Richard Overton, who was the oldest World War II veteran when he died in 2018 at 112, is still waiting on a headstone for his grave at Texas State Cemetery in Austin, Texas. Overton, who was also the oldest living American man when he died on Dec. 27, 2018, was buried with full military honors on Jan. 12, 2019. A memorial for Overton had originally been planned to be unveiled at his gravesite on his 114th birthday, which was May 11, 2020. Last year, FOX 7 Austin reported that Overton’s planned memorial had hit snags because of financial issues and complications from the COVID-19 pandemic.
In November, Overton’s friend Allen Bergeron told FOX 7 Austin that he was hoping the memorial would be finished by the end of the year, but pinpointed supply chain issues as another issue hampering the memorial. He said community support and a generous donation of $10,000 had put them within $900 of their goal.
“It’s going to be amazing,” Bergeron said of the memorial. “It’s going to be a tribute to him. It will actually be the form of a statue, actually looking toward his house, just a couple of blocks away. And he might have a cigar in his hand.” Overton, who was also thought to be the oldest living American, was born in 1906 in Bastrop County, just outside Austin, Texas. Walking through the Texas State Cemetery this morning I noticed the grave of Richard Overton, who has been gone for 3 years now, is still a little placard.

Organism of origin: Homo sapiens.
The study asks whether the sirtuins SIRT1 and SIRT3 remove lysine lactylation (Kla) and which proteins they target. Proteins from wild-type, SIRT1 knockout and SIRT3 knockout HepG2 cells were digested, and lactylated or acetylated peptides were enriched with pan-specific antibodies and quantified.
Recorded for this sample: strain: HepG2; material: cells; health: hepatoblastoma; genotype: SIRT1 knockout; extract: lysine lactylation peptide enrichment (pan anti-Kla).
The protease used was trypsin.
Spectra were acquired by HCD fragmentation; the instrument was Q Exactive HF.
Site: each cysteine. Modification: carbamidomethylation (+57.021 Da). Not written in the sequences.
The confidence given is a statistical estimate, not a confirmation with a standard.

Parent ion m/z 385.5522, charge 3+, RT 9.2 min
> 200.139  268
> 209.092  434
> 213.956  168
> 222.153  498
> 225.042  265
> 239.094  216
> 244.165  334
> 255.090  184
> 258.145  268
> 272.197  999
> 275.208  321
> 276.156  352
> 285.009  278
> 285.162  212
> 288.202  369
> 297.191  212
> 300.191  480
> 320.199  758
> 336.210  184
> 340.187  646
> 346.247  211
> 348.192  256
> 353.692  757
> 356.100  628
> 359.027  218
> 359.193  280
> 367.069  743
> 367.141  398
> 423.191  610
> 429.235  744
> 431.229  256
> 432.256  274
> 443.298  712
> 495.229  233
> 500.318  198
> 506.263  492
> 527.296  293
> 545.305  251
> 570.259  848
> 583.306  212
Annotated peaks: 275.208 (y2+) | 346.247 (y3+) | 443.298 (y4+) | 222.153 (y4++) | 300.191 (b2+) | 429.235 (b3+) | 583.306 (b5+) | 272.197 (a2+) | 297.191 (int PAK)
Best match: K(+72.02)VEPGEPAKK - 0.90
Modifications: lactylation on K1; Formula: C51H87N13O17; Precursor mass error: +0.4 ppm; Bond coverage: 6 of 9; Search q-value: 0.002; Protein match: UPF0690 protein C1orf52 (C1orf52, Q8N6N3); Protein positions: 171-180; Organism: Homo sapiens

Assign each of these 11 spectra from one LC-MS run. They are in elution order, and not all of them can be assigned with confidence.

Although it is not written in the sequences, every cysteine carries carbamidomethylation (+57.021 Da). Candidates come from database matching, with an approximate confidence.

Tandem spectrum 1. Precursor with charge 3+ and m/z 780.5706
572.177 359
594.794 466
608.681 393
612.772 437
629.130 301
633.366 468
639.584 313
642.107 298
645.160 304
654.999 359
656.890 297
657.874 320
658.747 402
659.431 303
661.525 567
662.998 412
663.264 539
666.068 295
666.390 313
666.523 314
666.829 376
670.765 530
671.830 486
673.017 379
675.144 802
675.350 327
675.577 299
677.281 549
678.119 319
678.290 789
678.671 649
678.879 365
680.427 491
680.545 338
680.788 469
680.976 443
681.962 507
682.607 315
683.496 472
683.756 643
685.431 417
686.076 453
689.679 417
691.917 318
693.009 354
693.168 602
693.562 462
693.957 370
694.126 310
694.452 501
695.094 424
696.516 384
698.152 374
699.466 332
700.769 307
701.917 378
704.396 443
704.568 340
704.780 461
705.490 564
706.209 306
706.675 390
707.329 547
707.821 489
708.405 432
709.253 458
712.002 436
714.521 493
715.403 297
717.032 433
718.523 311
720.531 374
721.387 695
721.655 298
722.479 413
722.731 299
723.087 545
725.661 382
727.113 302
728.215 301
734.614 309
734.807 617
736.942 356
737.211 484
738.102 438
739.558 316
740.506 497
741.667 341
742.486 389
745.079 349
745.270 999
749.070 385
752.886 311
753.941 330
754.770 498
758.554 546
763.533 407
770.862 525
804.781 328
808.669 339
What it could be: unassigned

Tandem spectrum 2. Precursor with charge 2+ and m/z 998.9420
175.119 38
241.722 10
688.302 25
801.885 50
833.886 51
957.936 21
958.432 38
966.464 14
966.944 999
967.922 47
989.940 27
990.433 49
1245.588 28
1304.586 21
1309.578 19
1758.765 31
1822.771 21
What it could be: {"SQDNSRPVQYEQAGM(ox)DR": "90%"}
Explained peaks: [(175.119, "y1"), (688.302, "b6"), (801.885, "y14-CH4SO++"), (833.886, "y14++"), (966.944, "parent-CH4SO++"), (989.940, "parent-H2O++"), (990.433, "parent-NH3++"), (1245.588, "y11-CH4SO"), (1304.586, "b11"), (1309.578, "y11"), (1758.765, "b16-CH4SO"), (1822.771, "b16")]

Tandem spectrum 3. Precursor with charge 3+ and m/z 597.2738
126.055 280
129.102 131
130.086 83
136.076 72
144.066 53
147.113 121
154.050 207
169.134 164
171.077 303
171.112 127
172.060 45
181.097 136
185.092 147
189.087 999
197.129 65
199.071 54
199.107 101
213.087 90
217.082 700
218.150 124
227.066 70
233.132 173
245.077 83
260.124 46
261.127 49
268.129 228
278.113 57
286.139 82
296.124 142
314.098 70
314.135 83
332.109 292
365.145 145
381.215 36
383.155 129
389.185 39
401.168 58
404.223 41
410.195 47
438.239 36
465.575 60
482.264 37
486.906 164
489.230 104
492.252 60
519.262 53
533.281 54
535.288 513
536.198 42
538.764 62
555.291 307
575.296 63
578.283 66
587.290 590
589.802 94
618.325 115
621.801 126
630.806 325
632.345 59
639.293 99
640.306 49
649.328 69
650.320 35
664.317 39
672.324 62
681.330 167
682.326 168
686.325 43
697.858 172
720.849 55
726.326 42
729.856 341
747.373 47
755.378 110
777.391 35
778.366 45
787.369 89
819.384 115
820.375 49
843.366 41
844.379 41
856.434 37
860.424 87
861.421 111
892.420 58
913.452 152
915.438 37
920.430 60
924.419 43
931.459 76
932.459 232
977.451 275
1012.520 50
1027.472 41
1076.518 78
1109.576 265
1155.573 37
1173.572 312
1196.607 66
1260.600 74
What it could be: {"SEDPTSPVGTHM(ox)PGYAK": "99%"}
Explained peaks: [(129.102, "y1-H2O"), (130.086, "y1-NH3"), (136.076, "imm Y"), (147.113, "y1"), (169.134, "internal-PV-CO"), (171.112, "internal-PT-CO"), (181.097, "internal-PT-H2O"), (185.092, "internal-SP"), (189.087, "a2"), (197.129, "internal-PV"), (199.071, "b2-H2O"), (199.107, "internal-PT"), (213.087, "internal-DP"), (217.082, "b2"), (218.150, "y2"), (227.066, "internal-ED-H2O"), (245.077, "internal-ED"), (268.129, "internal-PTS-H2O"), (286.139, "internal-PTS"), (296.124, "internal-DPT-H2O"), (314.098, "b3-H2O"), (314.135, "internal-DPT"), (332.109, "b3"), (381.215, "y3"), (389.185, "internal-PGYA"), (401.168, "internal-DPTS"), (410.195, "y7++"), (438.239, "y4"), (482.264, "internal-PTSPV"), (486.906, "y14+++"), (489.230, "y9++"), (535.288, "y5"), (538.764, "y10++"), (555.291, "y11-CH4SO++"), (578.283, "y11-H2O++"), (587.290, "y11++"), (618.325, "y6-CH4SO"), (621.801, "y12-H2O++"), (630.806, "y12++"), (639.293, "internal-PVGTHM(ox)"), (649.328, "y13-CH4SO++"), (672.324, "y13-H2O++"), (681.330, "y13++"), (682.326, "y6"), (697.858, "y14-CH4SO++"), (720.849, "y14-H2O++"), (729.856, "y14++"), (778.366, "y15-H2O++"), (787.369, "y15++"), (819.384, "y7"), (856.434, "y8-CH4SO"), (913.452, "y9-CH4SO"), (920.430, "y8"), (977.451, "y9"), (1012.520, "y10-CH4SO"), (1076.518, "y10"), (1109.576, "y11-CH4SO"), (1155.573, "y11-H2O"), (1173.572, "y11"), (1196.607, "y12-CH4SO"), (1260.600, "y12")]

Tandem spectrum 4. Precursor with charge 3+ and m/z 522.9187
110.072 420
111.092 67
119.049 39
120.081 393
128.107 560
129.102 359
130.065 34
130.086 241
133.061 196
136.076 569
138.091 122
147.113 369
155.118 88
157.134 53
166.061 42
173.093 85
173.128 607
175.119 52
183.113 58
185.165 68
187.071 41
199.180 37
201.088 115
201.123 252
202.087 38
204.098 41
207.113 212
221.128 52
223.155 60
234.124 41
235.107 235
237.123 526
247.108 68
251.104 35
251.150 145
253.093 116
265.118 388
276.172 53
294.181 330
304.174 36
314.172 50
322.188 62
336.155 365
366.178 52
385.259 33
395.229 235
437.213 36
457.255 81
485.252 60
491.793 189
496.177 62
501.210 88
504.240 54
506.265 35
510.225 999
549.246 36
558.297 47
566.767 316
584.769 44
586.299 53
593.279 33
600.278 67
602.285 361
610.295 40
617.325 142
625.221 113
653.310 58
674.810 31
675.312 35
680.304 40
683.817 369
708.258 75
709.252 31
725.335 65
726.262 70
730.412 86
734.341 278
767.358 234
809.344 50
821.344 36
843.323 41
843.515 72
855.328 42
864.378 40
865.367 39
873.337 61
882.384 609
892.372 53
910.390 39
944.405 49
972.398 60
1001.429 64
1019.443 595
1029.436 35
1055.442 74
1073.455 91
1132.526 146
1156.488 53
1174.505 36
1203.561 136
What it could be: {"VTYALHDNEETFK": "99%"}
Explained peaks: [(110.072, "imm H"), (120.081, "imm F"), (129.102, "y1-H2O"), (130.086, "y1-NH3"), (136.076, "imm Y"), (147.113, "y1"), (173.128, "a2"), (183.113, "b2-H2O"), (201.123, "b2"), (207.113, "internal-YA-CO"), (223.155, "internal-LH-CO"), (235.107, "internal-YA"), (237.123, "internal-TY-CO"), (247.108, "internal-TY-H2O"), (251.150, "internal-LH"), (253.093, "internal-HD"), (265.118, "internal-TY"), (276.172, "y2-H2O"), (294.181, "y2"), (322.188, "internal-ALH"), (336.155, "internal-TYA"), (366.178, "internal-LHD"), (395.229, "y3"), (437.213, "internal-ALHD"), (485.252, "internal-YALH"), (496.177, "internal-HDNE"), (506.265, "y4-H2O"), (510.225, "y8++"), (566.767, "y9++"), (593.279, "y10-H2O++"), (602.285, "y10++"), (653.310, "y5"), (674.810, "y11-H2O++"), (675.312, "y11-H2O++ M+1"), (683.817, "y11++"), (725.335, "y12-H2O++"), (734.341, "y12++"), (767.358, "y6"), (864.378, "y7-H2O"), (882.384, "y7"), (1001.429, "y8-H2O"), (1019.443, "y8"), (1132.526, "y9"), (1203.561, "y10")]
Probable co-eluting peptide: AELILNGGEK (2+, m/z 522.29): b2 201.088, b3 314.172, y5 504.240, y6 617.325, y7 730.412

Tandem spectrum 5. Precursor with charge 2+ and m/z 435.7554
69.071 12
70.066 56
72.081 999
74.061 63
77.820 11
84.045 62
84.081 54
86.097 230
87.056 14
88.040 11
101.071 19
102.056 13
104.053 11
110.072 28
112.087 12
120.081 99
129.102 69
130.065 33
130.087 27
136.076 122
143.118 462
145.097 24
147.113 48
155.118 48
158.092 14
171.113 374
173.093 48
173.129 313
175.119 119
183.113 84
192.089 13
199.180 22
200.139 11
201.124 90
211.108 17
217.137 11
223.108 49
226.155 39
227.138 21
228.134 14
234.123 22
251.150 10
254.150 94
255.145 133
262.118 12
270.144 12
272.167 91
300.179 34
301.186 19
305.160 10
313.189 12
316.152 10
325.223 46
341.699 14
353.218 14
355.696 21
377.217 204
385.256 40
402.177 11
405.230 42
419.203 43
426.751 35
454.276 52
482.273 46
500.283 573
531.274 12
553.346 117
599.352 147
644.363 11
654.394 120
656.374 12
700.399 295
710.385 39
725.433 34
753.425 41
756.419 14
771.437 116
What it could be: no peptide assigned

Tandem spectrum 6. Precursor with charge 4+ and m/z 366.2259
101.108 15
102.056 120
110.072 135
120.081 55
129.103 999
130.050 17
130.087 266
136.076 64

Overton was in his 30s when he volunteered for the Army, and was at Pearl Harbor right after the Japanese attack in 1941.
The WWII veteran served in the all-black 1887th Engineer Aviation Battalion from 1942 to 1945, a period that included stops in Angaur, Palau; Peleliu, Micronesia; and Iwo Jima, Japan.
On Veterans Day in 2013, former President Barack Obama honored Overton in front of thousands at Arlington National Cemetery. “His service on the battlefield was not always matched by the respect that he deserved at home. But this veteran held his head high,” Obama said.
In his later years, Overton could often be seen on the porch of his home, which he built in East Austin in 1945. He credited God for his long life, but also said his love of cigars and whiskey helped. “I been smoking cigars from when I was 18 years old, I’m still a smoking them. Twelve a day,” he said.
The Texas State Cemetery did not immediately respond to a request for comment.
Taken from the new York Post!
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